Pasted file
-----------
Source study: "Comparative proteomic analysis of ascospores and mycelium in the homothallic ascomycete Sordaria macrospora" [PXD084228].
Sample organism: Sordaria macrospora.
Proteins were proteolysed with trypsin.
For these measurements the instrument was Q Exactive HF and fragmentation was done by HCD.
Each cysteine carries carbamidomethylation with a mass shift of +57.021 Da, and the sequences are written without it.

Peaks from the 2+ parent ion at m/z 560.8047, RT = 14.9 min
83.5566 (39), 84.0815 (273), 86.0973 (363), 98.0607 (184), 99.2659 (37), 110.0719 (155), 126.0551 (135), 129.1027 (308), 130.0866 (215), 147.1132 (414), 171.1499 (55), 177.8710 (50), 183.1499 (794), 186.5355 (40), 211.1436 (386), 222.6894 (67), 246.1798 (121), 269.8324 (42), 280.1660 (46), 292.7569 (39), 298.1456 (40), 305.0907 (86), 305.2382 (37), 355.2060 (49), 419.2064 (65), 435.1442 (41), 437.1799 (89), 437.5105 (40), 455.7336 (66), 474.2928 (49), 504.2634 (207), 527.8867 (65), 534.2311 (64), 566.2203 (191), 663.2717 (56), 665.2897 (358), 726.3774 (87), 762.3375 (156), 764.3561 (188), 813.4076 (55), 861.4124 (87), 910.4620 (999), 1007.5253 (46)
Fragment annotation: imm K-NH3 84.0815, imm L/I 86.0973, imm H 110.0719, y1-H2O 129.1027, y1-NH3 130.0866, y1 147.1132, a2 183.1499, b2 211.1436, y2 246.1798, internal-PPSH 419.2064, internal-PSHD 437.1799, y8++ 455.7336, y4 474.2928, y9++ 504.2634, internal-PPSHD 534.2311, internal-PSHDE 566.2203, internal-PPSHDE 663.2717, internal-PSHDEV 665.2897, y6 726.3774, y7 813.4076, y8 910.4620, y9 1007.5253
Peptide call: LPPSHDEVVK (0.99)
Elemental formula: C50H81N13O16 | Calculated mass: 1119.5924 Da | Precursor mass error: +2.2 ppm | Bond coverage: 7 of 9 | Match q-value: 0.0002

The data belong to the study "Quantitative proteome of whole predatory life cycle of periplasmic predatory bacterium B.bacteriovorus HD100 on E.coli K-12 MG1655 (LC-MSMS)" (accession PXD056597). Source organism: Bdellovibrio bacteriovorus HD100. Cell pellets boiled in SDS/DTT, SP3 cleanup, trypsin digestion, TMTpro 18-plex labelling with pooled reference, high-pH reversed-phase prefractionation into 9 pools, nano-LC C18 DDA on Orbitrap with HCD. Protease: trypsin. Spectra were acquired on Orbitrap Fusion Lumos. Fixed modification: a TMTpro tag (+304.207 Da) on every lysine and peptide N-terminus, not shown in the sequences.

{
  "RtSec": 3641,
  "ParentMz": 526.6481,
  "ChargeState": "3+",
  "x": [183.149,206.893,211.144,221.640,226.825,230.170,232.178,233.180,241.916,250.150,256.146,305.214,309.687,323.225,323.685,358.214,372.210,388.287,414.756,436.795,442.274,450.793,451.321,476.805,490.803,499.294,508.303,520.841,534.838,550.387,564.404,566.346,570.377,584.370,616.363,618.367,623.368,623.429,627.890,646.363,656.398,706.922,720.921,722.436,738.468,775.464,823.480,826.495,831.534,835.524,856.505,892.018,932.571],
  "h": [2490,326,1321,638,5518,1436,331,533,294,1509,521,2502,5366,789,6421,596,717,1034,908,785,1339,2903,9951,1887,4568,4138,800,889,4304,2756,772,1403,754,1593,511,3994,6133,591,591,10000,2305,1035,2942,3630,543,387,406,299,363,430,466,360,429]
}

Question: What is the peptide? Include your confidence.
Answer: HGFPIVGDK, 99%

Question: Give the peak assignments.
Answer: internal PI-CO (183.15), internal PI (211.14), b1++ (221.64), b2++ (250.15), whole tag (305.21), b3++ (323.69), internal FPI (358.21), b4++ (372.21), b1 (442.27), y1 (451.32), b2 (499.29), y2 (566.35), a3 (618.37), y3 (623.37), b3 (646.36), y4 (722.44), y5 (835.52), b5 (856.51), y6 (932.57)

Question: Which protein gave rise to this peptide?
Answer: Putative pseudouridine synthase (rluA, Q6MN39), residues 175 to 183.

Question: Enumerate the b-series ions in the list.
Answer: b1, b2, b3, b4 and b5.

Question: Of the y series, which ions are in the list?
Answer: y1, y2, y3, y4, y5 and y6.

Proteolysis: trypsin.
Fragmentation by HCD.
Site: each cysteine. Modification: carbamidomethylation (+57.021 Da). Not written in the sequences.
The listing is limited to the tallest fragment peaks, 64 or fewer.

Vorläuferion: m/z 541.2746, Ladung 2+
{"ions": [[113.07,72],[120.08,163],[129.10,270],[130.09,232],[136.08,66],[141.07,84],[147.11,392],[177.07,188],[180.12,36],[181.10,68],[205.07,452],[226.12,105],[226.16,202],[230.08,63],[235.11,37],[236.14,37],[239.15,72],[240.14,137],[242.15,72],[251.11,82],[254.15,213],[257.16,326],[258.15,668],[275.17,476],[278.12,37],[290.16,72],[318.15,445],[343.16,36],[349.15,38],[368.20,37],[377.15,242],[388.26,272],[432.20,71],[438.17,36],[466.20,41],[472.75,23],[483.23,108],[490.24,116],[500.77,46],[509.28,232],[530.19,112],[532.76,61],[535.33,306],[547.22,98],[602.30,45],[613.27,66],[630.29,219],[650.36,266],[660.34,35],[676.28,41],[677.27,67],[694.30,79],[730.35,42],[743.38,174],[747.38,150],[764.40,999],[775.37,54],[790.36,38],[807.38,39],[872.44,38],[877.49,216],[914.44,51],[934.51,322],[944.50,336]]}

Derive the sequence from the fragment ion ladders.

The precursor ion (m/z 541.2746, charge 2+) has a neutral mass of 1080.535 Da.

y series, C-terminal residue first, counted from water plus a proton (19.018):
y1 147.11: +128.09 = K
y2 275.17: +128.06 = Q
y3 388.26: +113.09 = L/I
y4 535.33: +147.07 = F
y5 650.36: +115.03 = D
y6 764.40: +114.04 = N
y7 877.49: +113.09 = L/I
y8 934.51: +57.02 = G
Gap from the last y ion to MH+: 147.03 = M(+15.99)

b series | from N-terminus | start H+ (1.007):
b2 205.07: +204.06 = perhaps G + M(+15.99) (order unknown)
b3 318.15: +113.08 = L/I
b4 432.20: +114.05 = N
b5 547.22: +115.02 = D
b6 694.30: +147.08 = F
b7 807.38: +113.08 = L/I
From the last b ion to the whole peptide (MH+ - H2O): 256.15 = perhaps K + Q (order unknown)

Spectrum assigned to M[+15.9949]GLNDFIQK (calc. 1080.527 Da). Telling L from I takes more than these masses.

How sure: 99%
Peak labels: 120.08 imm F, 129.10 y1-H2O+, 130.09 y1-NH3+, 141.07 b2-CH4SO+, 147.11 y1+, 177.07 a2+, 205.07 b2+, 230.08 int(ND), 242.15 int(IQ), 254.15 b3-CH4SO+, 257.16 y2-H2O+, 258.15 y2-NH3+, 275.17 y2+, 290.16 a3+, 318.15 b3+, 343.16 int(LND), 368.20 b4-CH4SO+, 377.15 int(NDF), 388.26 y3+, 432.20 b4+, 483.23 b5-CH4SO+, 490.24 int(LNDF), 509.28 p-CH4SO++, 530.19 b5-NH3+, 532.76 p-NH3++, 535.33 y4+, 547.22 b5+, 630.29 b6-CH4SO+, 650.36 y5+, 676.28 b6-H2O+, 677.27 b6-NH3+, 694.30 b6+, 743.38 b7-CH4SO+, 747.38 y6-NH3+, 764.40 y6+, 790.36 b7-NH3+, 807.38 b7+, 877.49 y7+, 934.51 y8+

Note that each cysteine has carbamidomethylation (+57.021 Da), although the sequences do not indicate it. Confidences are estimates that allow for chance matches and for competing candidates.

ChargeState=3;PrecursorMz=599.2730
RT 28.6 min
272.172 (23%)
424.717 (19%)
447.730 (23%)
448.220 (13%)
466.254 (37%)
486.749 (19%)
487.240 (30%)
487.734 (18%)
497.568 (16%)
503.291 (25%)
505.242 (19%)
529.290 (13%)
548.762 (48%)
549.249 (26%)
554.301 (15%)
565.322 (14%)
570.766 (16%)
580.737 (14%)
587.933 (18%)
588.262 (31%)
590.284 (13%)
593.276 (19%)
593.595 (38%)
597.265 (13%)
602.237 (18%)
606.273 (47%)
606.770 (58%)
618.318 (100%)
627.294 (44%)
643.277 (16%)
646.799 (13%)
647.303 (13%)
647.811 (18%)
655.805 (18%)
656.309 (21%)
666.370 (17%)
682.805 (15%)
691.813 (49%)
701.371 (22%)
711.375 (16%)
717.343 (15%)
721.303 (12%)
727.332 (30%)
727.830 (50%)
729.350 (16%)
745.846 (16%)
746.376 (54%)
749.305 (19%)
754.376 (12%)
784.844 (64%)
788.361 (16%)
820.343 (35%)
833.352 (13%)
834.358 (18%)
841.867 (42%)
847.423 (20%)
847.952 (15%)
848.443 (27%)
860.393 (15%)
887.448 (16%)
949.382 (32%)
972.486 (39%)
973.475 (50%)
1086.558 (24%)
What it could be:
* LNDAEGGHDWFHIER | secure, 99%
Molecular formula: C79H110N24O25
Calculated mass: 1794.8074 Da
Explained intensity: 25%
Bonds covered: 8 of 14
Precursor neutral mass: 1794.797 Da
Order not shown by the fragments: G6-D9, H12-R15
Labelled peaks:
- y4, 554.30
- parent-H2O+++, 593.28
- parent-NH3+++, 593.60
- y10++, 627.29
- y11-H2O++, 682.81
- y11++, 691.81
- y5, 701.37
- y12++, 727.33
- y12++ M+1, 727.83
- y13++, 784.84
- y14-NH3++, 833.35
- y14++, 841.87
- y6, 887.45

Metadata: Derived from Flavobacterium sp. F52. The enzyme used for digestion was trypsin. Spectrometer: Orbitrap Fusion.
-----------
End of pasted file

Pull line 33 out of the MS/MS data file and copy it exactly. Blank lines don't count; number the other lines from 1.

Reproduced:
Vorläuferion: m/z 541.2746, Ladung 2+